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Benjamin Franklin is famous for saying, among many other things, that the only two certainties in life are death and taxes. If he were writing today, I suspect he might want to alter one of those terms—not so much death and taxes, but debt and taxes. Debt has become as much a part of our […]

Allen C. Guelzo
Monday, November 1st 2021

Atonement and the Death of Christ: An Exegetical, Historical, and Philosophical ExplorationBy William Lane CraigBaylor University Press, 2020328 pages (hardcover), $24.95 In Atonement and the Death of Christ, William Lane Craig sets out to defend a theory of the atonement that is biblically grounded, historically informed, and philosophically coherent. The book has three parts, one […]

Chad McIntosh
William Lane Craig
Monday, March 1st 2021

The Mosaic of Atonement: An Integrated Approach to Christ’s Work by Joshua M. McNall Zondervan Academic, 2019 336 pages (paperback), $34.99 The Christian teaching that God has reconciled sinners by Christ through the Spirit has been central and pervasive in the worship, contemplation, discussions, and debates of every generation of the church age. This is […]

Joshua Schendel
Friday, May 1st 2020

You can almost create the scene from memory, having seen it played out so many times for so many different reasons. A crime is committed. The guilty one takes to the airwaves to issue a mea culpa. The crowd surges forward, intent on enacting swift and unmerciful justice. But no amount of public shaming, isolation, […]

Eric Landry
Friday, March 1st 2019

At the heart of the Christian story are the life, death, and resurrection of the Son of God. The significance of Christ’s atonement for sins (the very basis of his name and his mission) is what makes Christianity truly Christian: a religion with Christ at its redemptive center. The way that evangelical Christians have spoken […]

Eric Landry
Thursday, March 1st 2018

Like many white upper-middle-class mainline Protestants, I’ve long taken issue with the concept of divine wrath, believing it to conflict with the God whose most determinative attribute is goodness itself. Whenever I’ve pondered the possibility of God’s anger, I’ve invariably thought about it directed at me—I’m no saint, sure, but I’m no great sinner either. […]

Jason Micheli
Thursday, March 1st 2018

Ask any Sunday school scholar why Jesus died on the cross, and you’re likely to get the same answer: “For our sins!” There’s no question that penal substitution and propitiation get a lot of air time in confessional Protestant circles. If there’s one thing the reformational church is known for, it’s a keen awareness of […]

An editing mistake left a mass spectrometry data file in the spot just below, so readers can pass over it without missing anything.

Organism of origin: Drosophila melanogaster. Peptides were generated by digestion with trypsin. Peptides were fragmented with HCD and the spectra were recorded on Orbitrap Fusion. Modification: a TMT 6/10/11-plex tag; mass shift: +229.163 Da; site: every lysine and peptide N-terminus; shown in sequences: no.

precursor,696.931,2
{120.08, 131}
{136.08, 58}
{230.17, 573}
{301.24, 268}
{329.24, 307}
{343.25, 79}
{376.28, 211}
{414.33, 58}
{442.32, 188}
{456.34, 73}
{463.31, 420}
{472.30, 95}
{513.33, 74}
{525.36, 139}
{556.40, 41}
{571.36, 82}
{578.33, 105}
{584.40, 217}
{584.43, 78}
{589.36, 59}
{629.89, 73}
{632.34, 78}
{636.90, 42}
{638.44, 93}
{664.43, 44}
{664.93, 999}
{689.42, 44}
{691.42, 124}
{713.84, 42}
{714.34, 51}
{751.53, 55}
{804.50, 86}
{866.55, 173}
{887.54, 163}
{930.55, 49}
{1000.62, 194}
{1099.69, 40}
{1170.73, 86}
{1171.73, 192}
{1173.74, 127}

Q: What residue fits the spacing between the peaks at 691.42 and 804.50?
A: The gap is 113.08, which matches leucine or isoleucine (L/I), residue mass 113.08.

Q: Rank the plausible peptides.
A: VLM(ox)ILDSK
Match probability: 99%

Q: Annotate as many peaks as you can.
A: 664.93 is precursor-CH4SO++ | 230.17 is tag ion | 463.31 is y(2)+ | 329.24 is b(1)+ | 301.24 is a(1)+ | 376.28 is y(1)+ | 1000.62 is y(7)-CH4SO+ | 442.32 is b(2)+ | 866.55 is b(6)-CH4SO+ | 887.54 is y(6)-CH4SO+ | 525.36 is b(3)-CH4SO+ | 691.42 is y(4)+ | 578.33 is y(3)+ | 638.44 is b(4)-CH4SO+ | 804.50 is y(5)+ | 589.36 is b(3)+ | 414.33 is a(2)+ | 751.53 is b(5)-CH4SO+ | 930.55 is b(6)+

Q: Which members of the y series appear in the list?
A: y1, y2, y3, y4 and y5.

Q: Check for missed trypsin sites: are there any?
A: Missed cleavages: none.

Michael S. Horton
N.T. Wright
Thursday, March 1st 2018

Joseph was told by an angel to name his son Jesus, because he would save his people from their sins (Matt. 1:21). In times past in Egypt, the Passover lamb had borne people’s sins, but now Jesus came into the world to become the Lamb of God who takes away the sin of the world […]

Rick Ritchie
Thursday, March 1st 2018

“Jews demand signs and Greeks seek wisdom, but we preach Christ crucified, a stumbling block to Jews and folly to Gentiles.” (1 Cor. 1:22–23) No one likes a loser. An eccentric religious scholar who may or may not be a political revolutionary and has managed either to anger or alienate a fair amount of both […]

Brooke Ventura
Thursday, March 1st 2018

Substitution is at the heart of the story of God’s people. Rather than staying removed far from his cursed creation, the Creator became one of us. God the Son became a son of Adam: living the life we could not live and dying the death we all deserved. This “Great Exchange” ”all of my sin […]

Eric Landry
Tuesday, July 5th 2016

When I walked into the art gallery, it was the painting that simultaneously took my breath away and brought me to tears. It was a lamb, but it was like no other lamb. A slim stream of blood was draining from the lamb’s neck, and the title beside the painting read, ‘Behold the Lamb of […]

Nancy Guthrie
Saturday, October 31st 2015

In the Lutheran tradition, three names stand out above all others: Martin Luther (1483-1546), Martin Chemnitz (1522-1586), and Johann Gerhard (1582-1637). As the father of the Reformation, Luther needs no introduction, even among non-Lutherans. Chemnitz is also well-known, primarily for his role in the production and propagation of the Formula of Concord (1577) and his […]

Steven R. J. Parks
Wednesday, December 31st 2014

A term I have found to be in more and more regular use in Reformed circles is "Amyraldianism." I have a suspicion that it is one of those terms, like "supra-" or "infra-lapsarian" or "realized eschatology," that sounds hip to the ears of a certain type of theological geek, even though its exact meaning may […]

Carl R. Trueman
Tuesday, January 3rd 2012

Most of the many theologies of the cross that proliferate in our day (including those influenced by liberation theology) seem to fit this pattern [moral influence]. In them not only does revelation subsume soteriology but, so the reformers would say, law absorbs gospel. This is what happens when the crucified God is first of all […]

George Lindbeck
Friday, February 27th 2009

The cross is the heart of the Christian faith. It is the center of the gospel. It is, pardon the pun, the crux of the matter. There really is no need to justify another look at the death (and, of course, the resurrection) of our Lord Jesus Christ. Consideration of the atonement is essential to […]

Jeffrey C. Waddington
Mark Dever
Friday, September 5th 2008

“Modern Reformation has championed confessional Reformation theology in an anti-confessional and anti-theological age.”

J. Ligon Duncan, IIISenior Minister, First Presbyterian Church